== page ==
Sosa Won Roberto Clemente Award and America’s Hearts in 1998 Print E-mail
Written by Jim Rednour   
Friday, 29 October 2010


One of the annual highlights of the World Series is the presentation of The Roberto Clemente Award to the MLB player who “best exemplifies the game of baseball, sportsmanship, community involvement and the individual's contribution to his team", as voted on by baseball fans and members of the media.  So it was only fitting that one of 1998’s most popular and successful players should receive this honor after the 1998 season:  Slammin’ Sammy Sosa (609 HRs)  


The award was renamed from the Commissioner’s Trophy in 1973 in honor of Hall of Fame outfielder Roberto Clemente, who was killed in a plane crash in 1972 while delivering supplies to earthquake victims in Nicaragua.

Throughout his career, and especially in 1998, Sammy Sosa exemplified the philanthropic spirit and love of the game. In winning the prestigious award for community service, Sosa became only the second Hispanic recipient of the exclusive honor, following Panamanian-born Rod Carew who was honored in 1977. (Note: Since that time three Hispanic stars - Seattle Mariner Edgar Martinez in 2004, NY Met Carlos Delgado, and Albert Pujols in 2008) have been subsequently honored with the award.)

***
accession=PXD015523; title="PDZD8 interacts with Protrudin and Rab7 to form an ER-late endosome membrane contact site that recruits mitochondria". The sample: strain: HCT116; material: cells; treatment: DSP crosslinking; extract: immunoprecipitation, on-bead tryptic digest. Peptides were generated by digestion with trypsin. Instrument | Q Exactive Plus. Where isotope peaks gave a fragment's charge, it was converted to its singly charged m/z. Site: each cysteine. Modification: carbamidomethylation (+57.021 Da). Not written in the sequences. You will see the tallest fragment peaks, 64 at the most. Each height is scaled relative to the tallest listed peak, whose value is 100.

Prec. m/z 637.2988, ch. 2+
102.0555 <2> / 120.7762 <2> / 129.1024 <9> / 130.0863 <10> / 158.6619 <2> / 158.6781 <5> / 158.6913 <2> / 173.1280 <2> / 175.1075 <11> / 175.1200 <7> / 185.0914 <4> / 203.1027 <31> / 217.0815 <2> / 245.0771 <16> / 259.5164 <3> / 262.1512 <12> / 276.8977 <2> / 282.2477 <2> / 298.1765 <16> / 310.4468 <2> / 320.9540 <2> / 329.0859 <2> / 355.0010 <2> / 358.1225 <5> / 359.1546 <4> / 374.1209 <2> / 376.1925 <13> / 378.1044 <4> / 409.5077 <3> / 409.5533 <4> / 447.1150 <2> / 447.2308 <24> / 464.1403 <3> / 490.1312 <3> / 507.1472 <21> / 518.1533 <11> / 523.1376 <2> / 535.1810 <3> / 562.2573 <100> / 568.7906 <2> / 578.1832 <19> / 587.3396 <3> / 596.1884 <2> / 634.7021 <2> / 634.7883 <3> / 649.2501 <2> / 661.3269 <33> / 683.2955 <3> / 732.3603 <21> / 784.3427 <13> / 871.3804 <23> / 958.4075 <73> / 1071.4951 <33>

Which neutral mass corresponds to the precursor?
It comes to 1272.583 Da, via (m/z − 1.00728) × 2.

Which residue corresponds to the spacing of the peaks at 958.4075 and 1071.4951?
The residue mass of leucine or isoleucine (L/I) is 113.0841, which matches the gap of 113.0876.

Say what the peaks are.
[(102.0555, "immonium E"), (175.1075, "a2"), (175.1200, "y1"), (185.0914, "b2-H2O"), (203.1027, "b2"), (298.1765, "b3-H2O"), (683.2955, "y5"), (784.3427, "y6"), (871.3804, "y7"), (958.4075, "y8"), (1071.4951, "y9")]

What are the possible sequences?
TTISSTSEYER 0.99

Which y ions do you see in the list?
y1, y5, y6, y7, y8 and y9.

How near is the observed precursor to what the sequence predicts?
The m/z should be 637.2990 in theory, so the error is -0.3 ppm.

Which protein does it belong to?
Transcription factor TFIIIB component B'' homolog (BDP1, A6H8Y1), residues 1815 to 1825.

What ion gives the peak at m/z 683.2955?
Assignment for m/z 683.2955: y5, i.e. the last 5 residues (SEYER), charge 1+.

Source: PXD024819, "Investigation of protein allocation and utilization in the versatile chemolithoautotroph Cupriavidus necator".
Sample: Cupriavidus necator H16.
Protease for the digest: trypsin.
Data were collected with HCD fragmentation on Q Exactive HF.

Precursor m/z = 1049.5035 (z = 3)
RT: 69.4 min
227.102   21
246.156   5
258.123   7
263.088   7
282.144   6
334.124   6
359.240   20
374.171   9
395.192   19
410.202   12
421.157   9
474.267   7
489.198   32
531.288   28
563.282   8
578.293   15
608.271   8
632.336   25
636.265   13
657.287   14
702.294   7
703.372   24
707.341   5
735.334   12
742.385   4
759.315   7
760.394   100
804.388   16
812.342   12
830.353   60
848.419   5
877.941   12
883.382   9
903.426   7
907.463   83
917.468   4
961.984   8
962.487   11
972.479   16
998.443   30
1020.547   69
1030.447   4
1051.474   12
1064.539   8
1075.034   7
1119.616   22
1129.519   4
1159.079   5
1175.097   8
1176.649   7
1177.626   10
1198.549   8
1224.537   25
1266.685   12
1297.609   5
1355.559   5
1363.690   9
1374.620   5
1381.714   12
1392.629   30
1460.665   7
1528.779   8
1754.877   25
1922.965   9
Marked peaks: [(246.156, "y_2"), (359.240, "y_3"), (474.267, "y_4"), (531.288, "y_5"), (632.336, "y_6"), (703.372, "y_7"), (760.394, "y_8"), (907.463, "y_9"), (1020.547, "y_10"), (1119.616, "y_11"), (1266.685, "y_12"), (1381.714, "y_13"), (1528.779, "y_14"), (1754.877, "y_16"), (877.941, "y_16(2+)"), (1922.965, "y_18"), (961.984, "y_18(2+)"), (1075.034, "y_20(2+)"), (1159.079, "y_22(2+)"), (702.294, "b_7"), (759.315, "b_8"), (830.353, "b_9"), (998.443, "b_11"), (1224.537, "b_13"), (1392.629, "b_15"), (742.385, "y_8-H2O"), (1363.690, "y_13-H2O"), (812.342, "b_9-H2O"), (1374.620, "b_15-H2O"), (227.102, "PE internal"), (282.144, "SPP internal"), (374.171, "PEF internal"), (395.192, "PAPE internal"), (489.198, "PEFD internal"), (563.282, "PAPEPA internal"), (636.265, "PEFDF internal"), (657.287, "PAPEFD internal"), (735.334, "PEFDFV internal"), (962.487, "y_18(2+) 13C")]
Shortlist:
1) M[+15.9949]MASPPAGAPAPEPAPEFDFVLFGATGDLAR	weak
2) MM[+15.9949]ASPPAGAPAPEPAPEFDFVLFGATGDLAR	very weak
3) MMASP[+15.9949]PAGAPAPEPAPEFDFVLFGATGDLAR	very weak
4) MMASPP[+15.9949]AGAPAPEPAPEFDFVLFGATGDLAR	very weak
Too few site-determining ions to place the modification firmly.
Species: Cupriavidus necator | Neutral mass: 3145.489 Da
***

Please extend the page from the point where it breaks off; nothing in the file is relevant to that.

In 1998, major league baseball was still struggling with the “low attendance hangover” from the mid-90’s baseball strike, and it desperately needed something to ignite the fan base into returning to major league ballparks.  That “something” turned out to be Sosa’s colorful personality, dynamic batting style and winning smile, which made him a household name. Although he ended the ‘98 season second to McGwire with 66 home runs — it was still five more than the previous record and more than enough to cement Sosa’s place as one of history’s most dynamic home run hitters.

In true Roberto Clemente style, Sammy Sosa not only gave to the local Chicago community, but to his homeland of the Dominican Republic as well. In the Dominican he has financed a $1.2 million office/retail building known as "30-30 Plaza." With the building of this facility, Sammy has employed hundreds of local citizens. Back in Chicago, Sammy launched "Sammy Claus," where he visited five U.S. cities distributing 7,000 toys to underprivileged children. He also sponsors two RBI (Reviving Baseball in the Inner Cities) Teams and frequently speaks to kids about the importance of education. These are just a few of Sammy's many civic and community contributions.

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